The Interview

An Experience

By Brendon Hull

UX interviews, one of the best sources for data collection on a project, but also one of the most challenging.

Interview basics

UX interviews don't just involve sitting in front of a user and asking them a set of surface - level questions while making notes. First of all you need to find the right interview subjects based on personas agreed upon by stakeholders as well as the whole design team.

UX interviews are useful when you want to explore users' general attitudes or how they think about a problem. They are also great for asking about detailed accounts concerning frustrating experiences with a task performed on a website or app.

We find it important to combine observation with interview questions. Usaully only asking people how they perform a task, delivers an 'perfect world' workflow without the real world problems and twists. Observing how people really perform a task along with asking them about the problems they have faced helps us design for the way people actually do stuff.

Best practises

Before starting the interview, it's essential the we communicate a few points to the interviewee.

Blog post Image

Image source:   Picjumbo

  •   The length of the interview (usually between half and hour and an hour)
  •   What questions and activities to expect. Tell them upfront that you'll be asking them to take them through a task online.
  •   All of their answers are confidential. Only the design team and stakeholders will have access to them.
  •   Let them know that you'll be recording the interview or that a co-worker will be sitting in on the interview to take notes. The interview has to feel natural, you can't listen effectively to the interviewee while also taking notes yourself.

Once the interview has begun it's essential to remember a few key points.

  •   Memorize the questions. The questions you prepare should only be used as conversation starters, further more in depth questions will pop into your mind as the interview progresses. The whole process should be organic.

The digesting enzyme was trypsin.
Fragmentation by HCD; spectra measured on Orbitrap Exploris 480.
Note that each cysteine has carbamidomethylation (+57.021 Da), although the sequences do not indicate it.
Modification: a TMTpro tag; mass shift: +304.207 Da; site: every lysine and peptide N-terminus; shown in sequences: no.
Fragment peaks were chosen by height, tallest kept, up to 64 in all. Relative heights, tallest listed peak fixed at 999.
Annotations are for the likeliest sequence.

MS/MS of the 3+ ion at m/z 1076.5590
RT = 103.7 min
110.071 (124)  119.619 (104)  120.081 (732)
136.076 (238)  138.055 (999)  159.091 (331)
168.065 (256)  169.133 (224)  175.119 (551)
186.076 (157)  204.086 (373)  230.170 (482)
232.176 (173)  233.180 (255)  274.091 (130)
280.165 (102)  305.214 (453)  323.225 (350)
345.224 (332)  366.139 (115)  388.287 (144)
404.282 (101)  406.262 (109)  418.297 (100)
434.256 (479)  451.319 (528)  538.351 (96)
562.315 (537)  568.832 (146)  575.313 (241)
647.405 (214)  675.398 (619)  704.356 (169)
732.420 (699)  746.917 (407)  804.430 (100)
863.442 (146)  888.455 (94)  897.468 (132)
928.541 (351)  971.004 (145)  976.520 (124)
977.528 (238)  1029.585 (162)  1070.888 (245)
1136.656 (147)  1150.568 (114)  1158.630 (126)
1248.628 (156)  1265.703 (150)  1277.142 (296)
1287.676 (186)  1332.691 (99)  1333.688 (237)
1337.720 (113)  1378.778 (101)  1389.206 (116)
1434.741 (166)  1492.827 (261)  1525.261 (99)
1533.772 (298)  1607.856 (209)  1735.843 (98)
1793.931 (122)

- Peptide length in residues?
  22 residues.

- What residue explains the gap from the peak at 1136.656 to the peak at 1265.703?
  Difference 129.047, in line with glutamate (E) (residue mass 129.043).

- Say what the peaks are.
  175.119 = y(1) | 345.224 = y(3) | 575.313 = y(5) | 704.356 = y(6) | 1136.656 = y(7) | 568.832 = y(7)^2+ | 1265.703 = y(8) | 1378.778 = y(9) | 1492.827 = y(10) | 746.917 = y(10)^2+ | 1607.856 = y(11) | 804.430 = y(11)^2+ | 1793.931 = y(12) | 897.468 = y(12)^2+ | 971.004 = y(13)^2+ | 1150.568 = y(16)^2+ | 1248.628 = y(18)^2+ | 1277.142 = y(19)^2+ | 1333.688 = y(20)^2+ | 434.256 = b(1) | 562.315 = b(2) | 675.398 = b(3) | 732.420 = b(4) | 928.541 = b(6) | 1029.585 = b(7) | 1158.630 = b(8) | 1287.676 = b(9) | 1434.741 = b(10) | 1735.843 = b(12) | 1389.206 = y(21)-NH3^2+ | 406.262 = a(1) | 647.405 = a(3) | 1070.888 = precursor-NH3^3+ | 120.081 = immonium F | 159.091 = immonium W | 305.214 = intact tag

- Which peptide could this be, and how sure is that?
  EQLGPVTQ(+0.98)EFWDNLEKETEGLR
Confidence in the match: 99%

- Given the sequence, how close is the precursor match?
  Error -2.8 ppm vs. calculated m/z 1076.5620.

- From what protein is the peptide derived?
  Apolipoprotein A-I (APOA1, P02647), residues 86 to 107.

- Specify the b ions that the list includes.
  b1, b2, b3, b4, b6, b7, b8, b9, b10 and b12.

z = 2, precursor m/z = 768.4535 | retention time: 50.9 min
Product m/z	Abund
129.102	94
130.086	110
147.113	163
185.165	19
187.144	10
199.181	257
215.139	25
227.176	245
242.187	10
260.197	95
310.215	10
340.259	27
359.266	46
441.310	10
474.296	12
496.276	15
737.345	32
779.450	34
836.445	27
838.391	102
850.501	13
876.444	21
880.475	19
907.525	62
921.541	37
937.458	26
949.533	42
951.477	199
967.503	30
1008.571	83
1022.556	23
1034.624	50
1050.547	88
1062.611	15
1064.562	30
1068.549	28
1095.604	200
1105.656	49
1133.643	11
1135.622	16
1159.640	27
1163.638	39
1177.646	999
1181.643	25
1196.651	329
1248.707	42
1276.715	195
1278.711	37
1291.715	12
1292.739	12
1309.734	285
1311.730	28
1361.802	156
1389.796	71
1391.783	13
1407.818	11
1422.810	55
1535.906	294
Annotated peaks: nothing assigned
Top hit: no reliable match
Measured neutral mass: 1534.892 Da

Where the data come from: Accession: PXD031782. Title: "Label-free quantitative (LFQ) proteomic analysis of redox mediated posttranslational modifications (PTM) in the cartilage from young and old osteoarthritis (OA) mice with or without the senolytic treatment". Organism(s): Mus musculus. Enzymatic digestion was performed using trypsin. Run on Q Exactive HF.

•   To get the best answers, you need to ask questions that can't be answered by a yes or no answer. These are know as open-ended questions. 'Where do you go to do that?' is way more effective than 'Do you go there?'
  •   Never interupt the interviewee, pause as often and for as long as possible after asking aquestion. It might feel uncomfortable, but silences make people want to add to their answer. Especially if they feel expanding on an answer will it more understandable to the interviewer.
  •   Don't keep your questions to yourself. The last thing an interviewee needs is an ego. Even if you think you know everything about the system or website you're studying, pretend you don't, get the user to make them think they are teaching you something new.

Conclusion

Once the interview is over it's essential that you consolidate all notes and discuss the interview with your team. This helps see where you went wrong and how you can improve your next interview. Analysing recordings should be done as soon as possible too, preferably by one of your colleagues who wasn't present during the interview.

If you're about to perform your first set of interviews, good luck and remember - It takes a lot of practise, listening to your own voice (it sucks, we know) and shining a massive spotlight on your faults and insecurities. The more you put yourself out there, the better you'll get.

Brendon Hull

Brendon's love for user experience was born back in the day sitting in front of a boxy Phillips TV set blasting 8-bit aliens away with grubby paws covered in Monster Munch dust (Yes, he's that old). The simple, flat interfaces of these early TV games created an obsession with simple, colourful design and one dimensional women (until he met his fiance, love you my 3D lady!)